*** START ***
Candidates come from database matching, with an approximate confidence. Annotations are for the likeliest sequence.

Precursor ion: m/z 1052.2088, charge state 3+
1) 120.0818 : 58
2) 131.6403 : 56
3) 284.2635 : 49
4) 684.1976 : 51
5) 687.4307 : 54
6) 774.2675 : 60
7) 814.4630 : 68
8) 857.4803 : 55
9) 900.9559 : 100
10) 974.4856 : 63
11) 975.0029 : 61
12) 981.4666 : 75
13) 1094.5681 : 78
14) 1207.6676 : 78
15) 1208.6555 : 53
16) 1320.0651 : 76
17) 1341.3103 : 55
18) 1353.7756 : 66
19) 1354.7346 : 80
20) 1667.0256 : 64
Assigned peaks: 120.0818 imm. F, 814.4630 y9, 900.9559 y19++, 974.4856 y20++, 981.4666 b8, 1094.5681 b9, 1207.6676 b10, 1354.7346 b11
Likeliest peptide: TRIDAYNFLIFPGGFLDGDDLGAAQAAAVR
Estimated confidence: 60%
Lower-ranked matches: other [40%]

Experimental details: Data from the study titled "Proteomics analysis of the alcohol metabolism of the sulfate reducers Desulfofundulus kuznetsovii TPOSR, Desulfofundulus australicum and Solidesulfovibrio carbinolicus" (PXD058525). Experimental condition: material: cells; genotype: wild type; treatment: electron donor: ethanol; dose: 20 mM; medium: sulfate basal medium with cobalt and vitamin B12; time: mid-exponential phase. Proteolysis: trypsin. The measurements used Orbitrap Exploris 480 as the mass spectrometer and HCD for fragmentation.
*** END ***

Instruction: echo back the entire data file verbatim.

Candidates come from database matching, with an approximate confidence. Annotations are for the likeliest sequence.

Precursor ion: m/z 1052.2088, charge state 3+
1) 120.0818 : 58
2) 131.6403 : 56
3) 284.2635 : 49
4) 684.1976 : 51
5) 687.4307 : 54
6) 774.2675 : 60
7) 814.4630 : 68
8) 857.4803 : 55
9) 900.9559 : 100
10) 974.4856 : 63
11) 975.0029 : 61
12) 981.4666 : 75
13) 1094.5681 : 78
14) 1207.6676 : 78
15) 1208.6555 : 53
16) 1320.0651 : 76
17) 1341.3103 : 55
18) 1353.7756 : 66
19) 1354.7346 : 80
20) 1667.0256 : 64
Assigned peaks: 120.0818 imm. F, 814.4630 y9, 900.9559 y19++, 974.4856 y20++, 981.4666 b8, 1094.5681 b9, 1207.6676 b10, 1354.7346 b11
Likeliest peptide: TRIDAYNFLIFPGGFLDGDDLGAAQAAAVR
Estimated confidence: 60%
Lower-ranked matches: other [40%]

Experimental details: Data from the study titled "Proteomics analysis of the alcohol metabolism of the sulfate reducers Desulfofundulus kuznetsovii TPOSR, Desulfofundulus australicum and Solidesulfovibrio carbinolicus" (PXD058525). Experimental condition: material: cells; genotype: wild type; treatment: electron donor: ethanol; dose: 20 mM; medium: sulfate basal medium with cobalt and vitamin B12; time: mid-exponential phase. Proteolysis: trypsin. The measurements used Orbitrap Exploris 480 as the mass spectrometer and HCD for fragmentation.